. . . shikan-taza is a heightened state of concentrated awareness wherein one is neither tense nor hurried, and certainly never slack. It is the mind of somebody facing death (The Three Pillars of Zen 56).

Which in turn recalls these two questions and their answer from A Course in Miracles:

What would you see without the fear of death? What would you feel and think if death held no attraction for you? Very simply, you would remember your Father. The Creator of life, the Source of everything that lives, the Father of the universe and of the universe of universes, and of everything that lies even beyond them would you remember (T-19.IV.D.1:1-4).

Lay there unmoving. Eyes open then shut. Bird song but different, not like in the barn. Muffled a little. Traffic also different, groaning on the downslope of Route Nine past the village cemetery. The neighbor’s lambs bawl; a rooster crows.

Kapleau – he is summarizing a lecture of Yasutani-Roshi – also says:

Compared with an unskilled swordsman a master uses his sword effortlessly. But this was not always the case, for there was a time when he had to strain himself to the utmost, owing to his imperfect technique, to preserve his life. It is no different with shikan-taza (The Three Pillars of Zen 57).

How tired I am! Yet how grateful.

I live in you –
not as darkness
but as a light in which
even darkness cannot hide.

I live in you as that
which you long
to give away.

I live in you
as love.

In time, the world awakens. The mail truck from Springfield arrives, the driver calling “good morning” to M., who from the loading dock answers – quieter, knowing who is still asleep on Main Street – “good morning.”

For it is morning. Before judgment – good, bad, this or that – it is morning. Light streams over the hills, mist rises off the pasture.

How happy I am. How grateful.

More than this quiet joy this morning is not possible; less is possible, to the precise extent I insist on prerogatives that do not come from the Holy One. The secret to salvation is that we do this unto our own self (T-18.VIII.10:1). Shall we take this literally then? See what happens if we do, at least?

You have no problems, though you think you have . . . Think not the limits you impose on what you see can limit God in any way (T-26.II.3:3, 5).

Yes, so long as there is a perception of lack, then there will be a perception of problems, and so long as there is a perception of problems, then others will appear to “fill” the lack or “solve” the problem or “assuage the pain” or “reinforce the pain . . . ”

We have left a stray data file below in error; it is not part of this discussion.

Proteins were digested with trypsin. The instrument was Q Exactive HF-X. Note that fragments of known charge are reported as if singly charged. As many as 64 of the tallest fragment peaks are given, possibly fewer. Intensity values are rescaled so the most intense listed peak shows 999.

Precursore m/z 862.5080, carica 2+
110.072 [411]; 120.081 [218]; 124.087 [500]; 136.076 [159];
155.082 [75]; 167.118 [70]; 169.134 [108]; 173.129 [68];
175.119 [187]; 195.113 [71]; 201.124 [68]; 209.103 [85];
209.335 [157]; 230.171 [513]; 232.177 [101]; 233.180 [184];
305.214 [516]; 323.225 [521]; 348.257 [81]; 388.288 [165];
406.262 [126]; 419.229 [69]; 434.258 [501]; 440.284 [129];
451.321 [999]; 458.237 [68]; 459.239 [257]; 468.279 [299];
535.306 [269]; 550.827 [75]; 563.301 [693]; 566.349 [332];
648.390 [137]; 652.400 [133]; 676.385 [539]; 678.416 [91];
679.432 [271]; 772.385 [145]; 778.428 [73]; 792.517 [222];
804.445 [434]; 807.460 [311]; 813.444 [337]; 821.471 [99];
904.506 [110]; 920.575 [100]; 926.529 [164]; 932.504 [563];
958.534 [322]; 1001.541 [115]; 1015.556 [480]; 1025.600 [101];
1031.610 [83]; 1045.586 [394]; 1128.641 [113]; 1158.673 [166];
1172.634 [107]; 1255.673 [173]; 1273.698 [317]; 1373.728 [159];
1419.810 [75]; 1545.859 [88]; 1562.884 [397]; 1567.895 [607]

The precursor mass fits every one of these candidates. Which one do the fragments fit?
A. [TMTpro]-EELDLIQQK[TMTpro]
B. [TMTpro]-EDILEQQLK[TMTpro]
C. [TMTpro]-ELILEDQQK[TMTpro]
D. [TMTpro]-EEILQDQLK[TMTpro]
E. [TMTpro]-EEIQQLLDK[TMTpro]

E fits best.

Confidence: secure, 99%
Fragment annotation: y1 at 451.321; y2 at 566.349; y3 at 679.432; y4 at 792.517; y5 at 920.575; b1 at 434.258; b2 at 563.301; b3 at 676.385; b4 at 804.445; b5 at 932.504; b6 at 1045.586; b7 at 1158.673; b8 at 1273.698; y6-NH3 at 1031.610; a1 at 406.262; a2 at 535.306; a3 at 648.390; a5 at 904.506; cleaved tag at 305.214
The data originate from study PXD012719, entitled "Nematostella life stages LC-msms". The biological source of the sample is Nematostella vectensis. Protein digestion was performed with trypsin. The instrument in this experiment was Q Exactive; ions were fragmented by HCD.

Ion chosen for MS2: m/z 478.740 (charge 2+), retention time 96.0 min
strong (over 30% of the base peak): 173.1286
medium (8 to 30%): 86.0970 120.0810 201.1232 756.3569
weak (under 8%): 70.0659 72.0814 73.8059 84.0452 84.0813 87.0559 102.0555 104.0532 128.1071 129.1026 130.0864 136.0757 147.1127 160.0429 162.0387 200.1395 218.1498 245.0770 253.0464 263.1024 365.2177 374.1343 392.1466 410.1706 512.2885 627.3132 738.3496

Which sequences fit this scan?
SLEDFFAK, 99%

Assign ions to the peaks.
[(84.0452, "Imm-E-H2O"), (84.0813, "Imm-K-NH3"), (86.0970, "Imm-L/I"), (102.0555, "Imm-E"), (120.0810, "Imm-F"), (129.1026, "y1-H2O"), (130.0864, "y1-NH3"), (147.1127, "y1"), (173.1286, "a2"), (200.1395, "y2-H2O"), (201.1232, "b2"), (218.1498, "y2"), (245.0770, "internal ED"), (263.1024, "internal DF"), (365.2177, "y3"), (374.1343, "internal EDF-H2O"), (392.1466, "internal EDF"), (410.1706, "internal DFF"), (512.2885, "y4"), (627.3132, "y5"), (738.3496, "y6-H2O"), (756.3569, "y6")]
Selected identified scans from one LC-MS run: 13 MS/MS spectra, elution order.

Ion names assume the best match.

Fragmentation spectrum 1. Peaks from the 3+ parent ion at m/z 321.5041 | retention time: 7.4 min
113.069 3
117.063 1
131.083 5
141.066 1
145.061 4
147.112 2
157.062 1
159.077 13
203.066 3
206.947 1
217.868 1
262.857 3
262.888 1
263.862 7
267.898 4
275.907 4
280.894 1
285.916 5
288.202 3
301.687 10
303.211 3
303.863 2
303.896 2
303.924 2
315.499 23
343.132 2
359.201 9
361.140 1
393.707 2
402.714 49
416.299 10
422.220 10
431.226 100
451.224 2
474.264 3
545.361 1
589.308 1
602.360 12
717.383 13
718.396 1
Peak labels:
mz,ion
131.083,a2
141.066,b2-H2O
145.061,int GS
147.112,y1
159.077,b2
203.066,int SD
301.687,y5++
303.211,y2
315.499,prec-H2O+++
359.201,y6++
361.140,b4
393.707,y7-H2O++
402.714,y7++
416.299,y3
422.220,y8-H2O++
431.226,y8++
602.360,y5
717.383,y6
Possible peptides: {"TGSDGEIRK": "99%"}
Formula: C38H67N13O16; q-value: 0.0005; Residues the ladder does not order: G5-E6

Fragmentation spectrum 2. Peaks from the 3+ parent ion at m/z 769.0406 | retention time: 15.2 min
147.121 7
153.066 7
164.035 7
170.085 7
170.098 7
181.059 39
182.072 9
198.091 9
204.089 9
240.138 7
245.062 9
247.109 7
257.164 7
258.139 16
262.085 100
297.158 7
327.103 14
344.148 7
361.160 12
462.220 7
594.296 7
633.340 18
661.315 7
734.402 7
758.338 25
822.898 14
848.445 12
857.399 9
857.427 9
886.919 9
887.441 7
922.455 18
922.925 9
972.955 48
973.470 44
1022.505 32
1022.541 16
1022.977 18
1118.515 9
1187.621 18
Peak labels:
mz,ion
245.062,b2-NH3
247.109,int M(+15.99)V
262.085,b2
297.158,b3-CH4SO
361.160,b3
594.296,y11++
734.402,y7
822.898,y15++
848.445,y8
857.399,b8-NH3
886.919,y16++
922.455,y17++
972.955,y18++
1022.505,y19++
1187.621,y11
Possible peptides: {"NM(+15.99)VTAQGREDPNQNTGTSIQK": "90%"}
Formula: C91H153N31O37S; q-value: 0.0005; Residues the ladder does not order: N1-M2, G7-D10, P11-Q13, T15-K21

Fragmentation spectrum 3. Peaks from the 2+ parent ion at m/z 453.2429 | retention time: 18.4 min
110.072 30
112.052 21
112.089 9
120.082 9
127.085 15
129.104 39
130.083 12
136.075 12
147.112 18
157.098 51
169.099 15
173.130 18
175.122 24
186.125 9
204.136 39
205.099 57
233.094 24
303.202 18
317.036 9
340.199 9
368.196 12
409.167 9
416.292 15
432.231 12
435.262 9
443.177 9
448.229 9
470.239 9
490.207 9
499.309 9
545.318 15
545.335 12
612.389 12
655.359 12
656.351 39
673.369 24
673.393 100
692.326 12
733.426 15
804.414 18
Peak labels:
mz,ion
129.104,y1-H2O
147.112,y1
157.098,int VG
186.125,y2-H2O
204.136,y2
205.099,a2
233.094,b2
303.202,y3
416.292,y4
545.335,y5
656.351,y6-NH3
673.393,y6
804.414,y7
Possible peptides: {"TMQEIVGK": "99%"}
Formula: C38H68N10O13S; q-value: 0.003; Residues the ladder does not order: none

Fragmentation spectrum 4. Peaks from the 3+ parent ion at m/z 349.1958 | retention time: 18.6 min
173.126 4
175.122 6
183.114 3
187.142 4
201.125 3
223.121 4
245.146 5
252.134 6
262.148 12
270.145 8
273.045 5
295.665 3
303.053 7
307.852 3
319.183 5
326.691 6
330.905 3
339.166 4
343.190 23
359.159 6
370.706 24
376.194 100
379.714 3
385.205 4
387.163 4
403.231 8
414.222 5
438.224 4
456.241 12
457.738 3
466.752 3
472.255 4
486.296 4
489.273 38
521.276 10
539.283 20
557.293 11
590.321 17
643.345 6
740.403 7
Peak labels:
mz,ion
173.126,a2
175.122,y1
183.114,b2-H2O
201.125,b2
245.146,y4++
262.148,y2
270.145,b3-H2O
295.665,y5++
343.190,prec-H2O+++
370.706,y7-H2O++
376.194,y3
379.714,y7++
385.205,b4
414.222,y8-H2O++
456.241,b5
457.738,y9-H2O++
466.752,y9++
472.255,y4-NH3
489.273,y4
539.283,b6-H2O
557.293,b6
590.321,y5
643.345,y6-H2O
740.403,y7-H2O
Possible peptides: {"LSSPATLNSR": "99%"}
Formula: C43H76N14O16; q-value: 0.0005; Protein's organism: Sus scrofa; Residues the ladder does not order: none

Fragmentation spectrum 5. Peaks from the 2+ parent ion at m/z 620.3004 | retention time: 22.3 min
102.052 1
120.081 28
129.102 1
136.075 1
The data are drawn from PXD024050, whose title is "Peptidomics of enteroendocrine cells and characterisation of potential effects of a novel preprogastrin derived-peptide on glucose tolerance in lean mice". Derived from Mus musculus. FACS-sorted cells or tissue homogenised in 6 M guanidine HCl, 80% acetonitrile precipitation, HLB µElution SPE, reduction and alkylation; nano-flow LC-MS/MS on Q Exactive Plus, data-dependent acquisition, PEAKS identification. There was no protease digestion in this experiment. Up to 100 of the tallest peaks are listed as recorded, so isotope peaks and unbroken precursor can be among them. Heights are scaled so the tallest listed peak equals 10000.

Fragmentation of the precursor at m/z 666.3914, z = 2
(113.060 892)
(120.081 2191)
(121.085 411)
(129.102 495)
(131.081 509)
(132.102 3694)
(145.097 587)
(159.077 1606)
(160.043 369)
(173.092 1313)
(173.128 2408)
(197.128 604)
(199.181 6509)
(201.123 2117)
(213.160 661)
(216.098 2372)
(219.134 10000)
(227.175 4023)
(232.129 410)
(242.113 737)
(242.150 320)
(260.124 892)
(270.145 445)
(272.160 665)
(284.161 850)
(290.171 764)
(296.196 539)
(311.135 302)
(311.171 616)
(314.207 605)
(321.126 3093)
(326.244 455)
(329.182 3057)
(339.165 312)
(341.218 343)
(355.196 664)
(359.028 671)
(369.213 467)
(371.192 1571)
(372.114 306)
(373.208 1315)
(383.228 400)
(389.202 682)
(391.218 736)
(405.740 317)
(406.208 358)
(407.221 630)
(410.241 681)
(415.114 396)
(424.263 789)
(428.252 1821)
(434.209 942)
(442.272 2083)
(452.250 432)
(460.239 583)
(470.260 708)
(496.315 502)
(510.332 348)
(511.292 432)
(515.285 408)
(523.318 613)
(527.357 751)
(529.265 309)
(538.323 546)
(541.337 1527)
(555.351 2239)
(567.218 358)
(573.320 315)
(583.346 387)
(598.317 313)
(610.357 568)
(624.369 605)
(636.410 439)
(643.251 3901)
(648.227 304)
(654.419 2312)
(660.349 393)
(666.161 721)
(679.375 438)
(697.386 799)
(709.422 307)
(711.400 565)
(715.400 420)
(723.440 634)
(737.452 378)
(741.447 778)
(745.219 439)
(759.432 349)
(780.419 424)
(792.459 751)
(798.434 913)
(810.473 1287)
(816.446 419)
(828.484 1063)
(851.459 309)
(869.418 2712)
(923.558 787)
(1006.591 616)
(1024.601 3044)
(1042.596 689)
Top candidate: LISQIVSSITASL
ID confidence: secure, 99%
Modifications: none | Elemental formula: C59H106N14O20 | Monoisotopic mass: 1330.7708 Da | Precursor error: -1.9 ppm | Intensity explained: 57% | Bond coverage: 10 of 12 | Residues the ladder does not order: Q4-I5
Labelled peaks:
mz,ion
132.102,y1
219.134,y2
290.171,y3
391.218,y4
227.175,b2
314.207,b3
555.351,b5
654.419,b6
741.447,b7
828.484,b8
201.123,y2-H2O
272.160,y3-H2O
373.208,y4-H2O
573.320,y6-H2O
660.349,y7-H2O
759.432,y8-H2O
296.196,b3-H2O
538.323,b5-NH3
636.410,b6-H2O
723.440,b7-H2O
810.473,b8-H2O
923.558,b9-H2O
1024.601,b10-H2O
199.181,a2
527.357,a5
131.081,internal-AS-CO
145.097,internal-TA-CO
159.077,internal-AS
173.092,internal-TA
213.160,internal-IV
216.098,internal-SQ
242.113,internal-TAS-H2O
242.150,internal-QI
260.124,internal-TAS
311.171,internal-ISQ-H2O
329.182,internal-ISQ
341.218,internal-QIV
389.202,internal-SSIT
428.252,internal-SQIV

All a dream. All  dust even now blowing away. Not even dust. Not even a dream.

Only this. Always only this.

It is not given us to fool God or argue with God or negotiate with God or even to deny God. Every image and idea and act which implies the contrary is not and never was real. We need only surrender to this simple fact, and then love and peace and joy will flow over us the way sunlight floods a landscape, allowing it to be seen by eyes that know how to see.

In you I speak
in you I hear.

Between silence
and what-silence-is-not,
I wait for you to join me.

Listening to Birds with Jesus in the Void

Less poetically. Less biographically.

As a matter of experience – lived experience prior to settling into this or that language or mode of expression (science, philosophy, advaita, historical et cetera et cetera et cetera) – what happens when you listen to the birds and to the silence in which their song appears?

As an exercise, a thing done with intention and curiosity, with devotion – what happens?

You hear birds. And the sound of them variegates and complexifies as you listen, becoming not just lovely but wonder-filled. How deeply hearing goes into the two-note Spring song of a chickadee! Dylan goes quiet, Chopin goes quiet, ego goes quiet . . .

And then, between notes, you hear the silence. The rich expanse of it seemingly endless and utterly open. Oh, maybe there are other sounds, too, at first – the river in the distance, the traffic at even greater distance. Maybe the neighbors, maybe a dog.

But all these sounds – without exception – stand aside their antithesis, silence.

You listen to the silence. You give attention to it. What happens? Isn’t it almost alive? Doesn’t it almost feel like something always about to give birth to sound? This sound then that sound? This melody then that? Isn’t silence intelligent and creative? Isn’t it alive?

As you go deeper into it, you begin to see that if there were not those sounds, then there would not be this silence. Therefore, silence is not the source of sound! Whatever the source of sound is, it is the source of silence, too. What a discovery!

In this way, you begin to sense how silence and sound are like positive and negative – charges, integers, images – which, when brought together, dissolve into . . .

What exactly?

Into emptiness. Stillness. Consciousness. God.

Though as soon as you name it, you are in retreat. And it’s okay to retreat – God is not at war with you. Emptiness doesn’t care whether you stay or go. Consciousness doesn’t mind what you do or leave undone.

But still. When you name it, you also bring forth all it isn’t.

You don’t have to do that anymore. You can; you don’t have to.